What’s the Difference Between a Kansas DUI Charge & a Missouri DWI Charge?
A DWI (driving while intoxicated) and a DUI (driving under the influence) are both serious charges. Many people wonder if they are different, but technically, they refer to the same offense.
What determines what you are charged with is what state you are in. For example, in Kansas, you are charged with a DUI. In Missouri, it’s a DWI. Keep in mind, there are some states that have an entirely different name for it – an OUI, which is operating under the influence. While there are many different names, they all relate to the same thing – a driver who is operating a motor vehicle while under the influence of drugs or alcohol.
The Drinking and Driving Charge
One of the most important things you need to remember is that if you are charged with a DUI or a DWI, it doesn’t just refer to driving after consuming alcohol. These charges also apply to someone who is driving while under the influence of drugs. This is true for both states – Missouri and Kansas.
Sometimes, if a person is charged with these they are referred to as being “in a drugged condition” or “under the influence of drugs.”
Potential Penalties for DUIs and DWIs
Another difference in DUIs and DWIs are the penalties you face, which is dependent on the state where you are charged.
A first-time Missouri DWI is a B misdemeanor, carrying up to six months in jail, a fine of up to $500, and the suspension of your driving privileges for 90 days.
The 90-day suspension will be a 30-day suspension, followed by a 60-day restricted driver’s license for the limited purpose of driving in connection with employment, education, alcohol treatment, or ignition interlock provider. In the alternative you may be eligible for an immediate 90-day restricted driving privilege if you install an approved ignition interlock device. However, a refusal to take a blood, breath or urine test results in an automatic one-year revocation of one’s license.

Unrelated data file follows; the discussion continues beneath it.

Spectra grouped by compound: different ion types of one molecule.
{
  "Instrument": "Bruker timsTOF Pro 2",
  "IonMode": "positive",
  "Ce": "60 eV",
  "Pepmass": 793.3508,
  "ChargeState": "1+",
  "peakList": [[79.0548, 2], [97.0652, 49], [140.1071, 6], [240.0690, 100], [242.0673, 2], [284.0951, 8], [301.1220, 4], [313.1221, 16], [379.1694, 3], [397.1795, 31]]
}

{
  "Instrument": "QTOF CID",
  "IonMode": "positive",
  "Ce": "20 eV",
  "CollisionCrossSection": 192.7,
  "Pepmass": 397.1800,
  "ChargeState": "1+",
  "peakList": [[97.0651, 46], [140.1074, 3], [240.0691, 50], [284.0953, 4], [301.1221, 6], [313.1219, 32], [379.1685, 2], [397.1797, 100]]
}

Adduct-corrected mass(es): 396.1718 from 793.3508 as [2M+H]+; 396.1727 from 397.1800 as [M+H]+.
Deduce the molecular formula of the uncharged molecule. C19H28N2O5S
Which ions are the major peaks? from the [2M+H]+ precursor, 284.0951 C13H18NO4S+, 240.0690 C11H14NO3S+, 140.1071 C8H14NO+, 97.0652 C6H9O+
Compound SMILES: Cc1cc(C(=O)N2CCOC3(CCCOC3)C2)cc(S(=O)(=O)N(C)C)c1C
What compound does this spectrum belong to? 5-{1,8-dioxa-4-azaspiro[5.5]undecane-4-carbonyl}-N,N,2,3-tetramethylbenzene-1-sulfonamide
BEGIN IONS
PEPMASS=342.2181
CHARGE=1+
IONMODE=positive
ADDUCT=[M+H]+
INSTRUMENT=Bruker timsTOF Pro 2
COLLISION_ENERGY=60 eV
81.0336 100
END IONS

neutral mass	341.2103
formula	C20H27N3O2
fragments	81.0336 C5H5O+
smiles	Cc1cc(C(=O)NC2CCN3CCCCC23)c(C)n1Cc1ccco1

If you are facing a first time DUI in Kansas, it’s a class B, nonperson misdemeanor. You can be sentenced to a minimum of 48 consecutive hours and no more than six months behind bars. You will also have to pay a fine between $750 and $1,000. This sentence may also come with house arrest after you serve the 48 hours behind bars. You will also lose your driving privileges, and the suspension time depends on if you take or refuse a blood, breath or urine test.
If you submit to a blood, breath or urine test, and the results are between .08 and .149 your driving privileges will be suspended for 30 days and then you will be required to install an ignition interlock device for 180 days. However, if the results are .150 or higher your driving privileges are suspended for one year followed by a one-year restriction to only driving a vehicle equipped with an ignition interlock device. But if you refuse to take a blood, breath or urine test your driving privileges will be revoked for one year, followed by two years of driving with an ignition interlock device.
Handling Missouri DWI and Kansas DUI Charges
Keep in mind, the above penalties are only for first-time offenders. Each DUI or DWI you receive comes with additional, more serious penalties.
If you find yourself facing these charges, in either Kansas or Missouri, it’s best to hire legal representation to provide you with the legal services you need. Don’t wait to seek legal representation, as they can help ensure your rights are protected and that you get the lightest sentence possible for the situation you are facing.